Lance Lopez – Tell the Truth (2018)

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Though Tell the Truth in Lance Lopez’s six solo album, it is in many ways a fresh start. Hot off the heels of two albums with his work with supergroup Supersonic Blues Machine, Lopez forges ahead, breaking new ground while staying true to his blues-rock roots.

“Never Came Easy” hits the ground running. The self-penned song benefits from the sympathetic production of Supersonic Blues Machine founder Fabrizio Grossi, with its dissonant vocal entry and jangly rhythm guitar. That leads to a Fender Rhodes and bass backing, which then propels the song. Lance Lopez’s vocals have never sounded better, as they tangle with a harmonica for dominance. At the midpoint, “Never Came Easy” is further propelled by Lopez’s slide guitar solo, then back to the harmonica. The sentiment of the song is simple but reflective of the music: Hard work and toil produces great results.

“Mr. Lucky,” a John Lee Hooker cover, is full or Southern charm and Texas swagger. The lead guitar jumps out of the speakers, before Lopez’s vocals kick things a notch higher. A tight blues shuffle, “Mr. Lucky” incorporates harmonica and overdubbed rhythm guitar but leaves plenty of space to breathe, thanks to Lopez’s arrangement and Grossi’s production. “Highlife” takes a more straight-ahead rock approach. The song presents a contemporary feel, with a catchy hook and infectious groove that would have fit perfectly on any album by the late bluesman Jeff Healey.

“Cash My Check” doesn’t break new lyrical ground either, but it does present an honest look at the working man’s existence. Lance Lopez’s vocals are stellar, as he offers a lyric which seems close to his heart. The music is pulsating over a bass track which doesn’t rely on a standard blues pattern. Lopez’s initial slide solo is too brief, but it contributes to the tidier pop feel of this song and is almost as good as his fiery ending solo at the fade.

A slow-burning fuse on “The Real Deal” is lit by Lopez’s slide guitar, and multitasked rhythm guitars. The groove of the song builds towards the bridge with an intensity that meets the vocal and lyrical gravitas. Lopez’s guitar solo combines the best of blues and Southern rock. There is no doubt he keeps it real.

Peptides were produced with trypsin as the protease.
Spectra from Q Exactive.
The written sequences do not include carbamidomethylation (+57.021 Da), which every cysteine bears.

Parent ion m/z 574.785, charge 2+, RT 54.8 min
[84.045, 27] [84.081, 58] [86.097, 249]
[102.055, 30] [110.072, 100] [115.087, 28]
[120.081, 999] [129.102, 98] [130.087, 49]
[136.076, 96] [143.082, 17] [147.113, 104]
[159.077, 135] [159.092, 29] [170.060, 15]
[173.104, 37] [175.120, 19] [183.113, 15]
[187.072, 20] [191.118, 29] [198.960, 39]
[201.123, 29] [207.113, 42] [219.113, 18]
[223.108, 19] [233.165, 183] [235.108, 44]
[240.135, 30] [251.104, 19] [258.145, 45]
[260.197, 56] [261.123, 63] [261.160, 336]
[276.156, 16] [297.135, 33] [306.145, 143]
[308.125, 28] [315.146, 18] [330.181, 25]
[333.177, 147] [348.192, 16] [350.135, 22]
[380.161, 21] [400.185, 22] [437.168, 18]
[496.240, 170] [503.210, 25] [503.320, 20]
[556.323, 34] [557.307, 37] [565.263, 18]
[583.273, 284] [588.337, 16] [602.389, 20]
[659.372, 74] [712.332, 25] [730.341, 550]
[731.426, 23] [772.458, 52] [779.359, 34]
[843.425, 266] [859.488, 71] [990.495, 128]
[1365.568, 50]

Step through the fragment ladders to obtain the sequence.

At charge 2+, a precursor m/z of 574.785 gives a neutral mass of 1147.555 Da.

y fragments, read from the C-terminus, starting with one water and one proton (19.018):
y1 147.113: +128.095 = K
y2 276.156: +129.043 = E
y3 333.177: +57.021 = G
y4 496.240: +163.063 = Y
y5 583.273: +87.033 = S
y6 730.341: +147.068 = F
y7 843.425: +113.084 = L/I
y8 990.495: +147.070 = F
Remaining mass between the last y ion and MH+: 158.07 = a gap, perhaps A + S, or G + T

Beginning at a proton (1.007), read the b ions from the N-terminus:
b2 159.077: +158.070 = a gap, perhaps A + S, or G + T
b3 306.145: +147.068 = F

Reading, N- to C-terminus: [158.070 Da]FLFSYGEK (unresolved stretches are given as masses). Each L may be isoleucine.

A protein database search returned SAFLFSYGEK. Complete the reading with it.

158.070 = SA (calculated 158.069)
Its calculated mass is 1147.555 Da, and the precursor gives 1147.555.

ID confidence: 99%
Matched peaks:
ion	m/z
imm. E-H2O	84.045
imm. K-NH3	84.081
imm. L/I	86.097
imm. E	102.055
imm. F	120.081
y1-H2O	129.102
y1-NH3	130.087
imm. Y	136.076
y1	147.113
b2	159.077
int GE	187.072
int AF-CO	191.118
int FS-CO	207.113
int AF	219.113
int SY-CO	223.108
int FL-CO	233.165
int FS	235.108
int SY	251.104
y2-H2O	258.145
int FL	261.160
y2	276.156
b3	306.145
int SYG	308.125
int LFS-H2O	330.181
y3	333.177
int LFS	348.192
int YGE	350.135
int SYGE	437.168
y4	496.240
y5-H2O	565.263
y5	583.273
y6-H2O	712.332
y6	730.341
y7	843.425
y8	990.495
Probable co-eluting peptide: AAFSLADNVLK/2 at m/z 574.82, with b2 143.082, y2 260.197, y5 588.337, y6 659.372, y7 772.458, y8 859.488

“Blue Moon Rising” unexpectedly slows things down. The song simmers along with a touching melodic guitar that is accented by Lopez’s slide. This Texas blues presents another high-water mark for Lopez’s vocals, which are effectively combined with the backing chorus. “Blue Moon Rising” is sonically joyous and the musical payoff. A melodic Stevie Ray Vaughan-like solo could have been left off, and the song would still have been fantastic.

Lance Lopez’s album-closing title track kicks off with an opening guitar passage that owes more to Jimmy Page and Ritchie Blackmore than Billy Gibbons, boasting elements of rock, funk and blues. When tied to another infectious rhythm, the whole song flies. The Louisiana native’s guitar work on “Tell the Truth” includes combinations of fascinating distorted effects and shifts that will likely lead to repeated listens as fans focus simply on the solos. In fact, there are many fine musical elements in the singing and playing on this layered recording that might go unnoticed at first.

With its assessable combination of excellent guitar playing, strong vocals and deft production, Tell the Truth is a terrific addition to Lance Lopez’s catalog. He seems to have a perfect combination of blues and rock.


Preston Frazier

Preston Frazier

Preston Frazier is a bass-playing lawyer living in Atlanta. His first Steely Dan exposure was with an eight-track cassette of 'Pretzel Logic.' He can be reached at slangofages@icloud.com; follow him on Twitter: @slangofages. Contact Something Else! at reviews@somethingelsereviews.com.
Preston Frazier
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